WITDRAAI, South Africa -- As the dawn of year 2000 dims the diamond-bright stars above the desert here, David Kruiper, chief of the Bushmen of the southern Kalahari, is free of millennium worries.
Without a power supply to fail, a phone to go dead, a computer to crash or a bank account to freeze, this 64-year-old man of nature is immune to the threat of technological chaos.
He hasn't even heard of the Y2K bug.
The lines on his face deepen at mention of the possibility of the year 2000 bringing problems to the modern world. Then he shakes his head and smiles.
He has, he says, looked up at the clouds and down at the spiders during the last weeks of the 1900s.
The way the patterns are forming above and the insects are behaving below tells him that the coming years promise only positive change for his people.
`Weather is turning'
The long, hot dry summers of the past 25 years, he predicts, will give way to cooler, wetter weather.
That is a welcome prospect here, where the red dunes of the Kalahari desert shimmer under a blazing sun and only the toughest of grasses, and plants as hardy as the camel thorn and wild cucumber, can survive alongside the enduring Bushmen.
"Something with the weather is turning," says Kruiper, his taut, diminutive body bare except for a pair of springbok-hide briefs. "There's going to be rain, and the dry is going to end.
"My name is David, and I want to be like David in the Bible and see the sheep in green pastures."
Here is a man who was taught by his father to use a notched stick as a calendar, to tell the time of day by the length of the sun-cast shadows on the sand and the time of night by the coolness of the ground.
Return to the old ways
In the year 2000, he wants nothing more than to return to the ways of his hunter-gatherer ancestors, using the bow and arrow to put meat in the cooking pot, which is stocked with wild plants and heated over charcoal.
And, under what is known as South Africa's "new dispensation," the clock is actually being turned back for the local Bushmen in these hot, arid parts.
This awesomely inhospitable place has been home to the Bushmen -- or Khomani-San, as they call themselves -- the indigenous people of southern Africa, since long before the first outside settlers disturbed their way of life more than three centuries ago.
During the 19th and 20th centuries, the San -- like many other indigenous peoples around the world -- have been displaced, urbanized, marginalized and assimilated by settlers, colonists and, here, even by conservationists who turned them off their land in the 1930s to create a national park.
Woes rise; numbers dwindle
They have been afflicted by poverty, alcohol addiction, unemployment.
A century ago there were an estimated 100,000 Bushmen living and hunting in these desert dunes of the southern Kalahari, according to the Cape Town-based San Institute, a nongovernmental organization charged with supporting the Khomani-San community and its culture.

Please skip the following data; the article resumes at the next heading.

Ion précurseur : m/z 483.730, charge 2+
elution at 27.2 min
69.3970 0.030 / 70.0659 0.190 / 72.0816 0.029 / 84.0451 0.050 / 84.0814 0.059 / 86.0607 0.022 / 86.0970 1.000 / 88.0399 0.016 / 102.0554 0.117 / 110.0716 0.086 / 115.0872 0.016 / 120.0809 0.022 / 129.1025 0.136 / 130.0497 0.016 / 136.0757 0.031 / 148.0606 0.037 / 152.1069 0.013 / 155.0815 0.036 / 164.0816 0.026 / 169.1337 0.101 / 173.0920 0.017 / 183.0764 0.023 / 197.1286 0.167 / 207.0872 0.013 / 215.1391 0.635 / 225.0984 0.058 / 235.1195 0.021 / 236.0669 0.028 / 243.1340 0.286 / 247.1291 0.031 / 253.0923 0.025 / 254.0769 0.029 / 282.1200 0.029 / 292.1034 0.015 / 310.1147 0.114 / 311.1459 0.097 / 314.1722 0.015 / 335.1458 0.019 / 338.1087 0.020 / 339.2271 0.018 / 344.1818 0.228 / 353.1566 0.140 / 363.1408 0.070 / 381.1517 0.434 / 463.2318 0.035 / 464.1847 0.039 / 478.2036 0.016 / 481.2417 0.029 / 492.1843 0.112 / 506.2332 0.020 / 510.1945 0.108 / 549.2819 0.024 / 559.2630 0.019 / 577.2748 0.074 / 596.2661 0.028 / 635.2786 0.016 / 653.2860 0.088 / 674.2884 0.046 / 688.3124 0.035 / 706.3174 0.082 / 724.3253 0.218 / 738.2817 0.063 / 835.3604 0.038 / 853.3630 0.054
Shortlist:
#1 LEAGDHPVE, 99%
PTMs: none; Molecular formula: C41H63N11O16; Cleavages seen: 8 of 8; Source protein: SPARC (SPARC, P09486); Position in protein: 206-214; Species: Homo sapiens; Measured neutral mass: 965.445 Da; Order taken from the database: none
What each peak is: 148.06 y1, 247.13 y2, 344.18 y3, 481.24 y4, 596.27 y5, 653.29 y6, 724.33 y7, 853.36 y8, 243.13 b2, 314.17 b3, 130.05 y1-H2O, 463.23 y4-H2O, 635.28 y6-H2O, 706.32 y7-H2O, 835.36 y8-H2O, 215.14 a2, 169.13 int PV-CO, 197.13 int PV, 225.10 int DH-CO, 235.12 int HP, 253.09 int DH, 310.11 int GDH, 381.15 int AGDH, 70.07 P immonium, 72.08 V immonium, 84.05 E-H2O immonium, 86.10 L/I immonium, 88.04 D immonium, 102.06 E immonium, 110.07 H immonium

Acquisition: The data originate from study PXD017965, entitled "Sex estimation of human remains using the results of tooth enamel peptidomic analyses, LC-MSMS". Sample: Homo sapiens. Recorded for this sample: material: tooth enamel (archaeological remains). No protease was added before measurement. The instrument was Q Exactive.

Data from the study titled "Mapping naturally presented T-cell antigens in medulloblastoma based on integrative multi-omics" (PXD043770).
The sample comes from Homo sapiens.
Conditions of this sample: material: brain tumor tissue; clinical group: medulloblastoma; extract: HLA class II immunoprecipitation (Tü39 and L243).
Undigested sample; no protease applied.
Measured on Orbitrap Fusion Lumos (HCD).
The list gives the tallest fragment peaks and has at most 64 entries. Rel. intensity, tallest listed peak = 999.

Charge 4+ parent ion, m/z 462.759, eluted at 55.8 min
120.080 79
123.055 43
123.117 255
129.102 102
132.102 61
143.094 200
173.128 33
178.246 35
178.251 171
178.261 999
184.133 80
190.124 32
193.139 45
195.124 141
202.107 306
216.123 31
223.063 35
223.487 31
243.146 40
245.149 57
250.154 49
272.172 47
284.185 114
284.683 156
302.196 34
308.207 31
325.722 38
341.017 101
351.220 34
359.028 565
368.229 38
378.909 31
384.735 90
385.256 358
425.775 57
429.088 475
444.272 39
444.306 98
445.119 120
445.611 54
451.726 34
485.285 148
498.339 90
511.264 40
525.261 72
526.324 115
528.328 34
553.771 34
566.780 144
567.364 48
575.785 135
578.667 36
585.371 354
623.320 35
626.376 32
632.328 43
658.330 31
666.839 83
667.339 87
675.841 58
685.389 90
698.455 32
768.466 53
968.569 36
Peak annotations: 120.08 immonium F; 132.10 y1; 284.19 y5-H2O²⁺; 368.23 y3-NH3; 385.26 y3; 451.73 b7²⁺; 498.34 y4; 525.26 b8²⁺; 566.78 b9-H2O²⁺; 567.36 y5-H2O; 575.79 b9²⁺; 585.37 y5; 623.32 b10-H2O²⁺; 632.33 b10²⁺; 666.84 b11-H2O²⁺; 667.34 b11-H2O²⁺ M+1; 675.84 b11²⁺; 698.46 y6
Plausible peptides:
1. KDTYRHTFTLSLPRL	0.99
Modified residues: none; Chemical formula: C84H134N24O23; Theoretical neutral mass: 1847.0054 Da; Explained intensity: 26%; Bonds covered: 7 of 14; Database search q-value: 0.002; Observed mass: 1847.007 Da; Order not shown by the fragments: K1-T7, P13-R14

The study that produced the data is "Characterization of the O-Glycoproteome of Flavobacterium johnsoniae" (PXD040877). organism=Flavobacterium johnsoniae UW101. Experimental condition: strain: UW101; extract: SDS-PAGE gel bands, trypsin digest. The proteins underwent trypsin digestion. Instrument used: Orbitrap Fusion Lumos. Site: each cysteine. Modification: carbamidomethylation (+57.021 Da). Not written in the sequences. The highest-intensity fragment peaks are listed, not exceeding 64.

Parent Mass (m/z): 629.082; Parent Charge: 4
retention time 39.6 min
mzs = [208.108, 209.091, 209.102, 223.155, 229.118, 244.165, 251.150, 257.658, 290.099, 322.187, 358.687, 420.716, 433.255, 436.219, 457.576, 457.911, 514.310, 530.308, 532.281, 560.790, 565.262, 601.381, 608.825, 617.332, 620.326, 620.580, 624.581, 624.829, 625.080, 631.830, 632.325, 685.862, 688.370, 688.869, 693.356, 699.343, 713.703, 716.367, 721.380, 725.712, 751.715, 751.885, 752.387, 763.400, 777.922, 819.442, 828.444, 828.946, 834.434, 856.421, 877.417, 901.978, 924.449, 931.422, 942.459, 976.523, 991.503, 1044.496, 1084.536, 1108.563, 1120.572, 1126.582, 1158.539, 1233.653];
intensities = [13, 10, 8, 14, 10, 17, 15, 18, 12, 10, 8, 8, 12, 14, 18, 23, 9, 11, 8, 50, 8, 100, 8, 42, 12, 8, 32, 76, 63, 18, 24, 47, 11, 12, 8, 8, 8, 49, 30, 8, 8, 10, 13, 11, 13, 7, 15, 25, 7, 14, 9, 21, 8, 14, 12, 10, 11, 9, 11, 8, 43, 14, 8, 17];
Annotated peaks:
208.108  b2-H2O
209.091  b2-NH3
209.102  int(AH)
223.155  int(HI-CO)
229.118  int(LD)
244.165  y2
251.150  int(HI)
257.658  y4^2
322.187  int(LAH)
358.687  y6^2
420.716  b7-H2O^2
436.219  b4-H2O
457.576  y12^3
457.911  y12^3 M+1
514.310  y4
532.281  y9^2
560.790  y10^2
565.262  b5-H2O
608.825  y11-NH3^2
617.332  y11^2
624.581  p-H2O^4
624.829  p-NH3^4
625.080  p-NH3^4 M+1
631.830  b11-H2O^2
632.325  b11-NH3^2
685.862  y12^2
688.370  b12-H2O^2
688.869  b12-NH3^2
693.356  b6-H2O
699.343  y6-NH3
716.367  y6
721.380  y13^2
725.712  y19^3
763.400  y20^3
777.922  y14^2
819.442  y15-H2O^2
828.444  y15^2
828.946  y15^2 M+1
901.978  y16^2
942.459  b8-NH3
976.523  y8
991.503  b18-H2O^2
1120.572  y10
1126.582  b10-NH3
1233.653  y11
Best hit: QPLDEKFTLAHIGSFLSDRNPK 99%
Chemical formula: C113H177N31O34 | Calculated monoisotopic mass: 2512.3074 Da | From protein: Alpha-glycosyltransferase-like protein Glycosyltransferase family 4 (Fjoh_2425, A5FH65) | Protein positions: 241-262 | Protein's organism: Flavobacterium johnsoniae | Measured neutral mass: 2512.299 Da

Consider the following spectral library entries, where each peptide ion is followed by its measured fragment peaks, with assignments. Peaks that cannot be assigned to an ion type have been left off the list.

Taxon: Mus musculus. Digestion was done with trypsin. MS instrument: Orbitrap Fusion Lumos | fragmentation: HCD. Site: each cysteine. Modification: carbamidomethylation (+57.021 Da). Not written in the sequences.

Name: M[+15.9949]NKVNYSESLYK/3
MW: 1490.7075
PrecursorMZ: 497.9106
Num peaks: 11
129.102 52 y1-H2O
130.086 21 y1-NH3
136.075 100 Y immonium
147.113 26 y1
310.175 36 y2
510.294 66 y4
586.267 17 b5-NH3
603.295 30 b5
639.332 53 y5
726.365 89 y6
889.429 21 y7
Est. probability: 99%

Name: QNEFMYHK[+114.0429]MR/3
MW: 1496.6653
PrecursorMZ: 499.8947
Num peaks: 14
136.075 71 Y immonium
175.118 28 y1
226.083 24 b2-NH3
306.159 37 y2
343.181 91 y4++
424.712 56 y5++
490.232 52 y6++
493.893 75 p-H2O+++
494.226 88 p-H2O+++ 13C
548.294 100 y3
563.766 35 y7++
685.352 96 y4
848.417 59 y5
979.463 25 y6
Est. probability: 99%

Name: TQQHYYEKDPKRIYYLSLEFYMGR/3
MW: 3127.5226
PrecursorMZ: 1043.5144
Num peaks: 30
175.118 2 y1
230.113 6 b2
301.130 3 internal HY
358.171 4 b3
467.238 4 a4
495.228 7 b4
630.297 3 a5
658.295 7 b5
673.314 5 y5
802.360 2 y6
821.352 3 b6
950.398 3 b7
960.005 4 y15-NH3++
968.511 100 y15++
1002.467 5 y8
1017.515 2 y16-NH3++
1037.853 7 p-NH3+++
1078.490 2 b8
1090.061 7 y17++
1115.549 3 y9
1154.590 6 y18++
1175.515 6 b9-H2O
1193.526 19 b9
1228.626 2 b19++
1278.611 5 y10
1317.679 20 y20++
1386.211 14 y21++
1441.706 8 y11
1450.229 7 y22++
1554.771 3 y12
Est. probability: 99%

Now there are fewer than 1,000 scattered across South Africa and neighboring areas of Namibia and Angola.
As they dance through the dunes, singing their traditional songs, the local San have more than a new year to celebrate.
Under black majority rule, their ancestral lands have been returned to them -- 90,000 acres inside the Kalahari-Gemsbok National Park, and an equally large tract of farmland outside the park.
It is part of the government's plan to redistribute land to those termed "previously disadvantaged," who lost their traditional homes under apartheid or colonization. The local San filed a claim for restitution in 1995. It was granted in March.
The San are now busy deciding what to do with the returned land. The Kalahari-Gemsbok parkland must remain a conservation area, in which they cannot resettle. It will be controlled by the parks service, but the San will be able to profit from commercial tourist ventures -- a game lodge, four-by-four trails, Bushman treks.
The farmland will be used for game reserves, tourist rest camps and residential areas. Financing is likely to be obtained through partnerships with private businesses.
Almost inevitably, there are disputes within the community over who should get what and how the land should be developed.
"The needs in the community are varied, so not everybody's priorities are the same," says Derek Hanekom, the former land minister who was the government's chief agent in returning the land to the San.
Roger Chennels, the lawyer who pursued the San's successful land claim, says: "They are full of hope, but there are a lot of frustrations."
Protect own culture
Chennels, who has represented the San for six years, credits the new South African constitution with giving better guarantees to the indigenous people in this country than those enjoyed by Bushmen groups in Botswana and Namibia.
But, he cautions, the San throughout southern Africa must protect their own culture.